All data are from 2010 and are reported monthly, with the sources summarized in Table 1. Wet deposition measurements (, , and ) from the US National Trends Network (NTN) and US Atmospheric Integrated Research Monitoring Network (AIRMoN) are available through the National Atmospheric Deposition Program (NADP; National Atmospheric Deposition Program, 2021, https://nadp.slh.wisc.edu/, last access: 18 November 2021). Measurements were filtered for completeness and quality, following Schwede and Lear (2014). Sites without a full year of measurements or with quality tags indicating collection issues were not included, resulting in 247 observations in the USA. Generated dry deposition valuescomm are available from the Clean Air Status and Trends Network (Clean Air Status and Trends Network (CASTNET), 2021) at 84 locations. CASTNET uses an inferential method to calculate dry deposition fluxes as a product of surface concentration and modeled dry deposition velocity.
Nitrogen and sulfur wet deposition measurements and dry deposition estimates throughout Canada are recorded by the Canadian Air and Precipitation Monitoring Network (CAPMoN; Canadian Air and Precipitation Monitoring Network, 2021) and are available through the National Atmospheric Chemistry (NAtChem) database (https://donnees.ec.gc.ca/data/air/monitor/, last access: 18 November 2021). Dry deposition estimates from CAPMoN are calculated by multiplying the atmospheric concentration by the deposition velocity. There were 27 sites with a full year of quality-checked data for 2010.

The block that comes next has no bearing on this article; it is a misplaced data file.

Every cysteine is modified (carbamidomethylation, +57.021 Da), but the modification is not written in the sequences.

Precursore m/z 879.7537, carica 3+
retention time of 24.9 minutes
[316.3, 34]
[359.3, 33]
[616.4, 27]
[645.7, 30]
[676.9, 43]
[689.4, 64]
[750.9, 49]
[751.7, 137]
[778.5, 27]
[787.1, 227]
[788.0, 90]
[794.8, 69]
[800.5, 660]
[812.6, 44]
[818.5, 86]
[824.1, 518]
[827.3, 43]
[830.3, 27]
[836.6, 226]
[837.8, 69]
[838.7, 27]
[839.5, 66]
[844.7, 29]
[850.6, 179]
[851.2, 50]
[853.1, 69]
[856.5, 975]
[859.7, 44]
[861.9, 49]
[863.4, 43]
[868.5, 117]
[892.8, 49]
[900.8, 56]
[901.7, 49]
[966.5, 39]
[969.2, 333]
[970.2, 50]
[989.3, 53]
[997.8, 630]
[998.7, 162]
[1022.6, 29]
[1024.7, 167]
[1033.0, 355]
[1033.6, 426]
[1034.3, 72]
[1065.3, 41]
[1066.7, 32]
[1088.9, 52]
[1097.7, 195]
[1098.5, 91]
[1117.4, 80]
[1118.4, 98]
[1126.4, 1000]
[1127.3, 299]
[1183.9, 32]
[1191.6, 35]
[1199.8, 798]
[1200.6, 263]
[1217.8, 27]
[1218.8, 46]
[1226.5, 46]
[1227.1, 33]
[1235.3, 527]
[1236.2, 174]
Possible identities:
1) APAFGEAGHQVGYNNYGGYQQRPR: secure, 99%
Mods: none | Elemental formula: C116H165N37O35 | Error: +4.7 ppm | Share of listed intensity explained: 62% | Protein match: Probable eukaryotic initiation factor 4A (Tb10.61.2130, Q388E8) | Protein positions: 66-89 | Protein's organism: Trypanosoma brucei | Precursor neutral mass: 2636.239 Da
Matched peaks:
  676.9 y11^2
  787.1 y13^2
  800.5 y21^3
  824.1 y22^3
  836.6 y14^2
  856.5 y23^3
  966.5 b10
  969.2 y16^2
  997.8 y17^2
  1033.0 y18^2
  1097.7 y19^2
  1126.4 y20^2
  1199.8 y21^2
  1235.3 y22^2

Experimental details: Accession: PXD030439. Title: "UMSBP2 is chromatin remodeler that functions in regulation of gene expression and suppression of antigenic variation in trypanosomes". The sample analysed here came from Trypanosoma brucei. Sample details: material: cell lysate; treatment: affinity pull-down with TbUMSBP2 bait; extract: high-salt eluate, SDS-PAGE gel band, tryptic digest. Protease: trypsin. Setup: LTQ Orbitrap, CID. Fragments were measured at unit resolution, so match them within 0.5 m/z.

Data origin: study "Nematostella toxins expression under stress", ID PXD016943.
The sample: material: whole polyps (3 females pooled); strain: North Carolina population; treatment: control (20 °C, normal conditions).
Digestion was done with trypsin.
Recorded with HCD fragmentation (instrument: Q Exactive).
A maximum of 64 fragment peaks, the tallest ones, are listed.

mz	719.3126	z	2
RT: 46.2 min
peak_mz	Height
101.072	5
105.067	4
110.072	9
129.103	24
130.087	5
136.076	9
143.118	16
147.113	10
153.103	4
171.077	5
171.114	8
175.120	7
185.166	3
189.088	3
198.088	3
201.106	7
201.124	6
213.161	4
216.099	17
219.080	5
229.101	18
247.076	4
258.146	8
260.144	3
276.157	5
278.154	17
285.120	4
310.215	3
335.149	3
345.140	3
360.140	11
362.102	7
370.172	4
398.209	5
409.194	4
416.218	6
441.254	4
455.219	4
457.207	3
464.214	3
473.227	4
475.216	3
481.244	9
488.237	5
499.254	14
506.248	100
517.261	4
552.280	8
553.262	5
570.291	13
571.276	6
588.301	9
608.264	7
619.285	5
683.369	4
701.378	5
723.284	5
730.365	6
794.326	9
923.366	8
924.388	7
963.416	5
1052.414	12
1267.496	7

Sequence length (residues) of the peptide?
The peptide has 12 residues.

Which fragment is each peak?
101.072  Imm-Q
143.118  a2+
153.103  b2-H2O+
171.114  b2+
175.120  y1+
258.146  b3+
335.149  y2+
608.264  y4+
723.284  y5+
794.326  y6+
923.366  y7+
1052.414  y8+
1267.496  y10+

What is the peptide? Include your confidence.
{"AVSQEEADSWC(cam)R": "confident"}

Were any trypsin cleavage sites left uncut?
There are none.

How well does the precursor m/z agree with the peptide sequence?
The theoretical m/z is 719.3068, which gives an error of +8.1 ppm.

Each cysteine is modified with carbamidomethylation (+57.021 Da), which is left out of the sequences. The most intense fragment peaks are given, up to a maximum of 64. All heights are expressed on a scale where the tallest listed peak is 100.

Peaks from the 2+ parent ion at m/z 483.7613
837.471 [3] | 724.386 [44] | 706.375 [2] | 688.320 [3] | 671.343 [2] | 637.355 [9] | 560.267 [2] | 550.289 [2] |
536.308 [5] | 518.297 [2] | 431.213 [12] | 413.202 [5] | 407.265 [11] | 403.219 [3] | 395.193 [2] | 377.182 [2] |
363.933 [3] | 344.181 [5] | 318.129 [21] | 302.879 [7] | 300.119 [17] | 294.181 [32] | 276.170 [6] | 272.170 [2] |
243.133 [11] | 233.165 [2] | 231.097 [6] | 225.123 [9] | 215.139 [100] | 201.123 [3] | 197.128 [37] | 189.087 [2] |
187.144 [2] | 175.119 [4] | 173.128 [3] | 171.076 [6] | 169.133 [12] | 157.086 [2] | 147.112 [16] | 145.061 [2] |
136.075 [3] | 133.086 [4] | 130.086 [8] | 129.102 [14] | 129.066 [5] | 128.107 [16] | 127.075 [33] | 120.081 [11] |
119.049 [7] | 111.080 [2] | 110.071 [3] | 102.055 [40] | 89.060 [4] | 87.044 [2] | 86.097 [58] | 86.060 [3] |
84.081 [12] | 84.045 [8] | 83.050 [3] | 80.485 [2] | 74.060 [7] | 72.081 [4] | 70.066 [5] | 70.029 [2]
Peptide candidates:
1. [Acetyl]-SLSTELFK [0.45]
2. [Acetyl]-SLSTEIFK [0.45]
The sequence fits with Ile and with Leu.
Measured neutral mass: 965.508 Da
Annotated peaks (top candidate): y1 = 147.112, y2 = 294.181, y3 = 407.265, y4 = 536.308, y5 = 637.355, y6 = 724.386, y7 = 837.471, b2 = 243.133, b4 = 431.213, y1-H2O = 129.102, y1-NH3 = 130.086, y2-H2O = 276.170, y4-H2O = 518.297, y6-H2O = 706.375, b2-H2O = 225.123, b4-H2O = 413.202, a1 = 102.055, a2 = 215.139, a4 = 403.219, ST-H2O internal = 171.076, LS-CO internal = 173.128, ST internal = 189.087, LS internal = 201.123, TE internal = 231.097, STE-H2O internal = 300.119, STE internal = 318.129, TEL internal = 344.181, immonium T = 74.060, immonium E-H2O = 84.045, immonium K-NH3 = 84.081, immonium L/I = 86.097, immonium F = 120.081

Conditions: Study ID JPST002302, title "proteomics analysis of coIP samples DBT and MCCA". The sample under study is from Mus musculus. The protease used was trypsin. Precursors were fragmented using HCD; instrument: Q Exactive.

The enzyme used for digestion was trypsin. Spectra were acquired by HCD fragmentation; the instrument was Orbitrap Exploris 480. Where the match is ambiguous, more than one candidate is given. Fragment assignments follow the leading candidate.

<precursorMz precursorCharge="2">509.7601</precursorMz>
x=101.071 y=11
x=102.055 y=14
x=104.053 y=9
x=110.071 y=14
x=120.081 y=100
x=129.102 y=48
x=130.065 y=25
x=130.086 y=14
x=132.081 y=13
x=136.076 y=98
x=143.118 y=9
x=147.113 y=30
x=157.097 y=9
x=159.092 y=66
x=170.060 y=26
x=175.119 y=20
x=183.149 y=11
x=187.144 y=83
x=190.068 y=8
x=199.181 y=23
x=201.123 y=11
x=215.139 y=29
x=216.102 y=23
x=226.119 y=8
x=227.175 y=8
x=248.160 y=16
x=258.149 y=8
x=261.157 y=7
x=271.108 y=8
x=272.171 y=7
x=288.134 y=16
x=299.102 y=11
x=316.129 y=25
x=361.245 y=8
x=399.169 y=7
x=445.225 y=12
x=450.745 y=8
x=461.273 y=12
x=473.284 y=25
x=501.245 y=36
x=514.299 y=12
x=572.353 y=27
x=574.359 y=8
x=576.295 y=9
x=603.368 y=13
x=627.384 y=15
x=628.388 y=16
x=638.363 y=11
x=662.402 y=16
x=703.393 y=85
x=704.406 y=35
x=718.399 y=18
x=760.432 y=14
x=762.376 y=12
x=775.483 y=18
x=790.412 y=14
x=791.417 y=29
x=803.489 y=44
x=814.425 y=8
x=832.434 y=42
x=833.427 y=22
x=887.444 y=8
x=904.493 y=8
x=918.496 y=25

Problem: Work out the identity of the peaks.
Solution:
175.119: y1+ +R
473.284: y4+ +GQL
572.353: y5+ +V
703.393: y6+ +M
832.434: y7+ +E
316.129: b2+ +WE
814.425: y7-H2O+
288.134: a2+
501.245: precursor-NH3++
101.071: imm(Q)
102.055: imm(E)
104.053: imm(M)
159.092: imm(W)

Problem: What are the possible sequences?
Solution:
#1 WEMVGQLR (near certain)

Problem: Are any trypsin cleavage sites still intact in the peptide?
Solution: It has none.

The European Monitoring and Evaluation Programme (EMEP; European Monitoring and Evaluation Programme (EMEP), 2021; Tørseth et al., 2012), http://ebas-data.nilu.no/, last access: 18 November 2021) provides records of precipitation chemistry (, , and ) and precipitation depths for Europe. There were 86 sites with a full year of quality-checked data in 2010.
In China, a multiyear nationwide field study, including some Nationwide Nitrogen Deposition Monitoring Network (NNDMN) data, was compiled by Li et al. (2019). Daily , , and site measurements (in mg L−1) were averaged for 2010 for each of the 407 site locations with complete records by multiplying the concentration by the precipitation recorded at that same site (in mm) and then aggregating the values to produce annual precipitation-weighted deposition (in m2) (Sirois, 1990). For a wider Asian region, EANET (Acid Deposition Monitoring Network in East Asia (EANET), 2021, https://www.eanet.asia/, last access: 18 November 2021) wet and dry deposition and precipitation data were available at 47 sites.
The International Global Atmospheric Chemistry (IGAC) Deposition of Biogeochemically Important Trace Species (DEBITS) Africa (IDAF) program (Adon et al., 2010; Galy-Lacaux et al., 2014) has and precipitation concentrations on the International Network to Study Deposition and Atmospheric Chemistry in Africa (INDAAF, INDAAF – International Network to study Deposition and Atmospheric chemistry in AFrica, 2021a) website (https://indaaf.obs-mip.fr/, last access: 18 November 2021) for one site in Niger. All measurements were converted to milligrams of nitrogen (or S) per square meter per year.